Copy
View this email in your browser
MARCH 2015

Dear reader, 
 
In this edition of the newsletter of the Southern Africa Labour and Development Research Unit, you will find news on SALDRU's latest working papers and journal articles, as well as recent and upcoming training activities, and the seminar series. If you would prefer not to receive these newsletters in the future, you can unsubscribe here.
From the Director's desk
It is heartening to see recognition for the research efforts of researchers, from the youngest to the oldest, and to see our research published in the top international journals in development economics. Heartening too is the evidence that this research is contributing to national debates over key issues and that our researchers are taking their expertise into national policy fora and commissions.
 
Murray Leibbrandt
Director, SALDRU
SALDRU training: A busy January and February
SALDRU has been expanding its training activities in recent years. In January, SALDRU delivered its annual two 
week Summer Training Programme in Social Science Research using Household Survey Data. This course has been provided free of charge to roughly 80 participants for the last 17 years. Participants come from a wide range of institutions including many South African universities, government departments, Parliament, Treasury, the Presidency and Statistics South Africa.

SALDRU also worked with DataFirst to present two week-long courses: Econometrics Short Course and Understanding Panel Survey Data. These both form a series of short courses aimed to provide students, researchers and statisticians with the knowledge and skills to analyse large cross sectional and panel datasets such as the Census, the QLFS and NIDS. Upcoming courses in the June/July university vacation and early November include: If you are interested in attending one of these courses in the future, please contact Alison Siljeur to request a notification of the opening of applications. 
SALDRU's paper on the "Youth Wage Subsidy" making waves in the media
Vimal Ranchhod and Arden Finn's recent SALDRU working paper, Estimating the short run effects of South Africa's Employment Tax Incentive on youth employment probabilities using a difference-in-differences approach, has sparked an intense debate in the media recently. The Treasury has released a statement that in the first year since its introduction, 29 000 employers have claimed tax relief under the incentive, corresponding to 270 000 new youth hires. However, Ranchhod and Finn found that in the first six months after its introduction, there was no evidence that the incentive had had any statistically significant and positive effect on youth employment probabilities.

Click on the links below to read the articles:
SALDRUpians receiving recognition for their work
Murray Leibbrandt elected to Research Fellow of UCT
Murray LeibbrandtIn December 2014, Murray Leibbrandt was elected as a Research Fellow of the University of Cape Town, an honour which recognises sustained and original contributions through research or creative endeavour. He joins Don Ross and Rob Dorrington in the Faculty Commerce.

Francis Wilson awarded the 2014 Worcester Peace Award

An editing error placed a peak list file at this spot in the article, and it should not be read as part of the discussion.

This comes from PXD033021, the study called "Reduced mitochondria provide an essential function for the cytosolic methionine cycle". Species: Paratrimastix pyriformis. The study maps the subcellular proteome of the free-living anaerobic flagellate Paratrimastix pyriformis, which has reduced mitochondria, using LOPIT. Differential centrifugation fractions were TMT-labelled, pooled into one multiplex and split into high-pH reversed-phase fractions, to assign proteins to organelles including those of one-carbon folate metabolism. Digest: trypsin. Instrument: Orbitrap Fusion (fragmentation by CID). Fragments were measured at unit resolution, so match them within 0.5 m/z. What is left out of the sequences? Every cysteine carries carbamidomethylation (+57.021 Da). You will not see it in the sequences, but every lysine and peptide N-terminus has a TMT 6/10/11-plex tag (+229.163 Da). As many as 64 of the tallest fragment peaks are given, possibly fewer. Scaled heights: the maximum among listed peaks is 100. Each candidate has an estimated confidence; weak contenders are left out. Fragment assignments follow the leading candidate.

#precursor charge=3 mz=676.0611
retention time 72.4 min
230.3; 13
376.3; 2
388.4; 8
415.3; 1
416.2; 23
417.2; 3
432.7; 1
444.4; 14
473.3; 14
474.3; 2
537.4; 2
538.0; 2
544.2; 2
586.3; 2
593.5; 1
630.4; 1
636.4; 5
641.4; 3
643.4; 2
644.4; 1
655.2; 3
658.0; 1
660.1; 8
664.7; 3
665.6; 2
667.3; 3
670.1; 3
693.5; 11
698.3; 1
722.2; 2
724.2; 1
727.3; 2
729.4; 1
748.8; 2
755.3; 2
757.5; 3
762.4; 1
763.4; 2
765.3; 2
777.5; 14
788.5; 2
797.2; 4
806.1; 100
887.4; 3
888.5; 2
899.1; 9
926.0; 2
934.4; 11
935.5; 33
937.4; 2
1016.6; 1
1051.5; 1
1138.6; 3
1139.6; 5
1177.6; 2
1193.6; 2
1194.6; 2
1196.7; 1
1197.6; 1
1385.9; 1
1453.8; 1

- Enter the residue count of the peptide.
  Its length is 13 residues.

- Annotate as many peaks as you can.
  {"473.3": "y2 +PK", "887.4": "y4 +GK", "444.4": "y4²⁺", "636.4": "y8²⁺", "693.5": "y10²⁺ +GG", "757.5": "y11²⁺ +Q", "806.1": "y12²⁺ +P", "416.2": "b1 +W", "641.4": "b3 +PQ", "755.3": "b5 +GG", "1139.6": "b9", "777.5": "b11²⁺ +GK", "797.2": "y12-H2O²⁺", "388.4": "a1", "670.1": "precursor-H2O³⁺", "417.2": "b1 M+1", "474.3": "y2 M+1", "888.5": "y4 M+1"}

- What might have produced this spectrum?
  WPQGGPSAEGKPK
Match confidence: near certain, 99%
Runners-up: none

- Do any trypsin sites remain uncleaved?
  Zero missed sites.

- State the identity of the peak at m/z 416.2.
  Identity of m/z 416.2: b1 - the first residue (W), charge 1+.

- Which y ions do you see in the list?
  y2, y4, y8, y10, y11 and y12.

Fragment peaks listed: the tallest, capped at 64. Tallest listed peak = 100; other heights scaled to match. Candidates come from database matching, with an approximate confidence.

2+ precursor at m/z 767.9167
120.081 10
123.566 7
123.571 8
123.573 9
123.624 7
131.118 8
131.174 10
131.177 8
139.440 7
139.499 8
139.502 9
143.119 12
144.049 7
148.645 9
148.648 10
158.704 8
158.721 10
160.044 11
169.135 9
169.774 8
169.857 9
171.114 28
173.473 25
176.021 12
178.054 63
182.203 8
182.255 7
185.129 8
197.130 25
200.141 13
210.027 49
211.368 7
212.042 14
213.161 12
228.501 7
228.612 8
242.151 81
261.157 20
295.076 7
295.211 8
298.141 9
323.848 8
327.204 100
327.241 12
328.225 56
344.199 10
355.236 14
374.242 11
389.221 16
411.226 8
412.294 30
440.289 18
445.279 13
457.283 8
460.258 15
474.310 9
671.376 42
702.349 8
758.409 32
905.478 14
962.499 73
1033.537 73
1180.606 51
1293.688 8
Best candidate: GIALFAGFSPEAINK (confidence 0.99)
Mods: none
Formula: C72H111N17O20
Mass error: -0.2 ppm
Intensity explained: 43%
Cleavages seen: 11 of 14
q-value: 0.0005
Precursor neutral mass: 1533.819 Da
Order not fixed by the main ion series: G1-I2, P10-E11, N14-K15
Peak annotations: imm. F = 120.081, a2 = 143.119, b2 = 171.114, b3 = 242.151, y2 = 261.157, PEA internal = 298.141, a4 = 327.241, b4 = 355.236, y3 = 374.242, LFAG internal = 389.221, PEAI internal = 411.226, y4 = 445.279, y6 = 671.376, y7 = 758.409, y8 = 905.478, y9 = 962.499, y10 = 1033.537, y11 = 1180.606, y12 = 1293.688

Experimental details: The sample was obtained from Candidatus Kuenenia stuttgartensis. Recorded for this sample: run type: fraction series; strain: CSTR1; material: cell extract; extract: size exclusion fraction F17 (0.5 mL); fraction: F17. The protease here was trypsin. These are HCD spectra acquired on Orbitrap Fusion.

Francis WilsonAs the director of the 3rd Carnegie Conference on Poverty held at the University of Cape Town in 2012, Prof Wilson facilitated the partnership between the Carnegie 3 Inquiry on Strategies to Overcome Poverty & Inequality and the Worcester Hope and Reconciliation Process. It is for this initiative that the 2014 Worcester Peace Award was presented to Prof Francis Wilson at the Annual Peace Table of the Worcester Hope and Reconciliation Process.
SALDRU Graduate Associates moving up in the world
Graduations
Congratulations to Kerri Brick and Martin Phanga Phanga on their recent graduations! Kerri will continue her work as a Researcher at the Environmental Economics Policy Research Unit (EPRU) at UCT, while Martin has returned home to Malawi and is employed as a Lecturer at the University of Malawi.


Scholarships
PhD student, Elizabeth Lwanga Nanziri, has been awarded two scholarships. She will be visiting the University of Kansas from April for 6 months. Following this she will head to the the University of Massachusetts, Amherst for six months, as part of a collaborative visiting scholar fellowship programme on 'Advancing Inclusive Growth in African Economies' by the Rockefeller Foundation, the Political Economy Research Institute (PERI) at U-Mass and the AAAWE. 

PhD student, Chijioke Nwosu, has been granted a one year post-doctoral fellowship from May, 2015 to April, 2016, at the Andrew Young School of Policy Studies, which is housed the School of Economics at Georgia State. 
NIDS Wave 4 data collection underway


Data collection for NIDS Wave 4 is currently underway. Fieldwork started in mid-October 2014 and is expected to be completed by July/August 2015. Thus far things have gone very well, and the data and its associated documentation is due for public release in May 2016. 

In addition to the primary work of collecting and releasing the data, NIDS is also creating resources to make the data more accessible to non-academics. A number of short videos documenting the main findings from Wave 3 will be made available on the NIDS website in the near future, as well as targeted email briefings and brochures. Alongside the usual NIDS Panel Data Course that will run in July this year, there will be shorter courses designed to introduce users (particularly policymakers) to the panel aspect of the data.